1) Deny an illegitimate user access to a patch simply out of spite or perhaps deserved 'punishment' for not purchasing a product, just to give them what-fer,

OR..

2) Allow access to that patch since the entire community benefits from patched machines.

I don't see where the argument really is in this issue, unless you're just one of those folks bent on making everything a moral lesson -- and I'll add that such simplistic moral lessons usually end up with the inverse being the higher moral ground.

Personally, I'd rather have everyone patched and these stupid kode kiddie creations rendered ineffective versus giving some 13 year old with a bootleg version of XP a just-to-show-'em "Ha, take that!"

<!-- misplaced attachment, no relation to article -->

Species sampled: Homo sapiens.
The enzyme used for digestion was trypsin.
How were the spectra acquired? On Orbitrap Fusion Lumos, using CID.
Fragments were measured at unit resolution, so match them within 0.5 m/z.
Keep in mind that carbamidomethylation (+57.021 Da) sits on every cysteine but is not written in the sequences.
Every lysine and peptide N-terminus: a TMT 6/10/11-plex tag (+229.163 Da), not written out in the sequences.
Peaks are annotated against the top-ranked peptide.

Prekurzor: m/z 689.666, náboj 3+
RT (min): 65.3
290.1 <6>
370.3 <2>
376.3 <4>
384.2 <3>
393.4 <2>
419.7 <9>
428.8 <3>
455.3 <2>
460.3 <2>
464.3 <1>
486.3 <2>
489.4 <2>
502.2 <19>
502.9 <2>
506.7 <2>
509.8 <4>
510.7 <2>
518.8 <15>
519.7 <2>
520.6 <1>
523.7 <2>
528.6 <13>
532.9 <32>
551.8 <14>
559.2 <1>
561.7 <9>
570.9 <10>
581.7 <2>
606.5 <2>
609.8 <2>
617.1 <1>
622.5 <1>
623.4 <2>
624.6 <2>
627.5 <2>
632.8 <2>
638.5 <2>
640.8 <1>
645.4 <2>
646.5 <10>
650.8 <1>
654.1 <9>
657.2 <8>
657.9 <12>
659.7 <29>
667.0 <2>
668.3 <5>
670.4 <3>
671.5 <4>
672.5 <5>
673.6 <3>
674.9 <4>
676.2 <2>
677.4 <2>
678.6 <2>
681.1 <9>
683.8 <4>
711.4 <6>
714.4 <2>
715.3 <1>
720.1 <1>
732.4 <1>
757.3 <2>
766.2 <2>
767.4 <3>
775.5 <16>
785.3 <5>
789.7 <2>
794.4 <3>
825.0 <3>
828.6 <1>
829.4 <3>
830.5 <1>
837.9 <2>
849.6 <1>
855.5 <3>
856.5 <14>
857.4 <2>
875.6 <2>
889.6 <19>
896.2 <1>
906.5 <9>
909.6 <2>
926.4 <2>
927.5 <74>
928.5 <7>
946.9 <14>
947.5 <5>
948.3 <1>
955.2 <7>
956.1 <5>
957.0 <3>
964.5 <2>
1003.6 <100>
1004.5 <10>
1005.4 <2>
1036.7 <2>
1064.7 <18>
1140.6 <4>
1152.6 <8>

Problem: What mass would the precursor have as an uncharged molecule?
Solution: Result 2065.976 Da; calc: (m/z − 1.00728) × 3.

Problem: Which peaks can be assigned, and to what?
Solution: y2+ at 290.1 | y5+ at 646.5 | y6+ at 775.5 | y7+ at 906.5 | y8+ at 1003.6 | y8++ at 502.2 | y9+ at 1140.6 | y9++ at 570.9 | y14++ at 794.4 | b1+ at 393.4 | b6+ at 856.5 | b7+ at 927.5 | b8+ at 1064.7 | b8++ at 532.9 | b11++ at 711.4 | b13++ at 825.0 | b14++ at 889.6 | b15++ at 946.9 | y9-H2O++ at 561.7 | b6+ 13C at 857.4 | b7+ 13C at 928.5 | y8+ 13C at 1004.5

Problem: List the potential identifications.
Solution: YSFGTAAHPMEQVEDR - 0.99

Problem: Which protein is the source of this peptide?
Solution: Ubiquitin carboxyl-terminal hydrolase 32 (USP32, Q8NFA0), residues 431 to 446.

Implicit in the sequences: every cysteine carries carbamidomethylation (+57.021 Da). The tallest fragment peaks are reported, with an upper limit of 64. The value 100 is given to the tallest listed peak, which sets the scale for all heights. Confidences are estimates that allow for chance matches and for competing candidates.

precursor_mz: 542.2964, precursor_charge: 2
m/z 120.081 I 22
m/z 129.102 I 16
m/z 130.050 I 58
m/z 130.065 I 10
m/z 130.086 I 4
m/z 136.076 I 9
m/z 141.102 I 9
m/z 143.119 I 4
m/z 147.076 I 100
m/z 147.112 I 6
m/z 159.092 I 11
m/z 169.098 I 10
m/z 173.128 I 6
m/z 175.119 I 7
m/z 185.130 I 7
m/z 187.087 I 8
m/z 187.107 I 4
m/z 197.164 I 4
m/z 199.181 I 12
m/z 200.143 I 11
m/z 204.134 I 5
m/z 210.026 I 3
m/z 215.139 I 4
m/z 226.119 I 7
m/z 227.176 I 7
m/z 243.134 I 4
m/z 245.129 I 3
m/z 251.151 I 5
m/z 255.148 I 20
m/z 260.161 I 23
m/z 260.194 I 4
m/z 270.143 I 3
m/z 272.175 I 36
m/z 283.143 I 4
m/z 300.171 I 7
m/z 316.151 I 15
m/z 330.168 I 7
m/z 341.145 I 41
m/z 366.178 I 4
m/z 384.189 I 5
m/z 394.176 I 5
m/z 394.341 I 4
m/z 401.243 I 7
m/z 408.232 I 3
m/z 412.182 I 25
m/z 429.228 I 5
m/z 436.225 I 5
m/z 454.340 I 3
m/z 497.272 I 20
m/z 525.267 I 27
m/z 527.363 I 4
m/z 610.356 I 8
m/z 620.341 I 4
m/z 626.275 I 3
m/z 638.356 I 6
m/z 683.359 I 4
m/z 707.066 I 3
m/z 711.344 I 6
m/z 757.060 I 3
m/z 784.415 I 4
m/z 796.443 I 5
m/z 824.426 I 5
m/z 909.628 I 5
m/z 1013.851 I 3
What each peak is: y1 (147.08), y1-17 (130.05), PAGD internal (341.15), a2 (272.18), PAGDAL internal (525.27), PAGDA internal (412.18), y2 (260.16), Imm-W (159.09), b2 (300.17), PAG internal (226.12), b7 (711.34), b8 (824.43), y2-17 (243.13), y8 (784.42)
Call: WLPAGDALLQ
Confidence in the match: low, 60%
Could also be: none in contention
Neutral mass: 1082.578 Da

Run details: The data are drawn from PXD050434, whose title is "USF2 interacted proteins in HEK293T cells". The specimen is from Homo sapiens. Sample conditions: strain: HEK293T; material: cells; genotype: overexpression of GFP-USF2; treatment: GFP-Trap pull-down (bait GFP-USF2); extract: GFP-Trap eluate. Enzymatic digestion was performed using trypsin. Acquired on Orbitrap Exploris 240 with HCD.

And since I can't resist.. Take myself when I was a horrible "pirate" and move me into today..

That 13 year old kid without a dime but a intense interest in tech.. You say it's simply "theft"; I say that's oversimplistic.. but ponder this.. (and no need to start a subthread since it's OT..) There's no way, at 13, that I ever would have been able to purchase say.. WinXP pro myself.. So who lost a sale when I downloaded it? What was the net effect? Zero. Calling it theft is like saying walking around naked in your house with the curtains closed is indecent exposure. Sure, the act is there, but it just ain't the same thing in every circumstance, and it depends on the person doing it and where they're doing it. Does that mean I think nobody should pay for software? Hell no. Does it mean I think MS and folks like you should stop getting their Hanes in a bunch about the casual Sunday pirate? Absolutely. (Now, widespread piracy in corporations and bootlegs in Asia are a completely different story.. the average home user is NOT the thorn in the side that the BSA makes it out to be.)